My Blue Valentine

I thought I would come out of my self-imposed exile to write about something that happened a couple of weeks ago.

I had chosen a film to watch with my girlfriend. My Blue Valentine, starring Ryan Gosling and Michelle Williams. See the trailer here – 

It´s a brilliant film. A great portrayal of how even the best relationships, no matter how much in love the couple are, can suffer from the slow erosion of daily life. A great script, combined with great acting allowed the film to have the appropriate effect on the viewer. My girlfriend was in tears and I was left feeling angry at the two main characters, for not being able to see the problems and deal with it in an adult way.

Don´t worry, I haven´t hijacked this blog to start writing film reviews. I wanted to write about one of the scenes that really stuck with me after the film had ended, which was a short piece of dialogue between the two main characters, Cindy and Dean.


I’d like to see you have a job where you

didn’t have to start drinking at 8

o’clock in the morning to go to it.


No, I have a job that I can drink at 8

o’clock in the morning. What a luxury,

you know. I get up for work, I have a

beer, I go to work, I paint somebody’s

house, they’re excited about it. I come

home, I get to be with you. That’s

like… this is the dream!


It doesn’t ever disappoint you?


Why? Why would it disappoint me?


Because you have all this potential.


So what! Why do you have to make money

off your potential?


Look, I’m not even saying you have to

make money off it. Don’t you miss it?


What does potential even mean? What does

that mean, potential? Potential for what?

To turn it into what?

Okay. I´m not about to admit that I´m drinking at work, but I instantly associated this way of thinking/feeling to my current teaching year. At first, I was going to say that you should replace the drinking for a coursebook and that would be that. But the more I thought about it the more I realised that I was being unfair towards coursebooks. Undoubtedly, the drinking/coursebook takes the edge of. It makes life easier and keeps you cocooned in your comfort zone.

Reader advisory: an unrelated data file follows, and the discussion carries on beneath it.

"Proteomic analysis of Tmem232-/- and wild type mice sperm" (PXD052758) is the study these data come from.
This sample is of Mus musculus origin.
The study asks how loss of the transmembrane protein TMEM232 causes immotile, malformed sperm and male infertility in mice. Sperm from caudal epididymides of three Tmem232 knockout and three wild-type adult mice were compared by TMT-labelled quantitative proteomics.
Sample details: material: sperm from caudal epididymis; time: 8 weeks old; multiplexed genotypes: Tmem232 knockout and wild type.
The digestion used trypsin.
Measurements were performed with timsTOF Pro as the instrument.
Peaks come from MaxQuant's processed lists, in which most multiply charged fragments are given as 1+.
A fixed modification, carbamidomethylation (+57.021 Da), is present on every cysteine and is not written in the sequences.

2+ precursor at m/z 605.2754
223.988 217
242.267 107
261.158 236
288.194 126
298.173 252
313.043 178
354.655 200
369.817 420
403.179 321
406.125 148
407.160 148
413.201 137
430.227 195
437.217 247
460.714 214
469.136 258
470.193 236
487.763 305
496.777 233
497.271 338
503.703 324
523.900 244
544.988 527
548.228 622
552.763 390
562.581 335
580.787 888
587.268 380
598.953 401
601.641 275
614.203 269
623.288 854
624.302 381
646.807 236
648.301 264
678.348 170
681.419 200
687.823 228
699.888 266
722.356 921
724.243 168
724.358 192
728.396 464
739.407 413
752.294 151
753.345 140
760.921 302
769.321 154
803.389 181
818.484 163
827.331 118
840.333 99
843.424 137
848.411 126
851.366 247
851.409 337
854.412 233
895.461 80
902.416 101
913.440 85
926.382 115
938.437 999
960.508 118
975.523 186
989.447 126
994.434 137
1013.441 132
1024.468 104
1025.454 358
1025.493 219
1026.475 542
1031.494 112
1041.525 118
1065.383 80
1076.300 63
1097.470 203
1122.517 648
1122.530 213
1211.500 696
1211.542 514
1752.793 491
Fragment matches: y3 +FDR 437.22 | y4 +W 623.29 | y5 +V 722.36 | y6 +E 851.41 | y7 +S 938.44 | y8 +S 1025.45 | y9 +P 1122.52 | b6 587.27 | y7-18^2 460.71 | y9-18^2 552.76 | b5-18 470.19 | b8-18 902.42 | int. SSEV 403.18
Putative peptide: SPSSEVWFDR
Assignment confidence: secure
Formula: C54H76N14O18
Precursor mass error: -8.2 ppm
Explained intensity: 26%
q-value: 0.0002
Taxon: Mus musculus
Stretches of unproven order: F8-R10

It was this part that hit home;


It doesn’t ever disappoint you?


Why? Why would it disappoint me?


Because you have all this potential.

Then I knew I was stuck in a rut, content in my comfort zone and happy just to make it to the weekend. It made me look at everything I had done this year or should I say, haven´t done. I´ve ghosted through the year, telling myself that I deserved a break from the previous year`s exertions.Yet, deep down I´m bored. Bored of the coursebook, bored with not challenging myself or my students.

I feel that it´s time to get back out there, integrate myself back into the amazing PLN I built up during last year´s teaching. I´ve missed the interactions on twitter, the blog comments, the conferences and generally being part of something awesome. I owe it to myself to push the boundaries and to simply see what happens. (And of course blog about it) I owe it to my students to make them realise that there isn´t just one way to do something, be it learn, read, write or speak.

Comeback is a good word, man. Mickey Rourke


2 thoughts on “My Blue Valentine

  1. Pingback: 7+7: A February blog roundup of great ELT posts | Teach them English

Leave a Reply

Fill in your details below or click an icon to log in: Logo

You are commenting using your account. Log Out /  Change )

Google+ photo

You are commenting using your Google+ account. Log Out /  Change )

Twitter picture

You are commenting using your Twitter account. Log Out /  Change )

Facebook photo

You are commenting using your Facebook account. Log Out /  Change )


Connecting to %s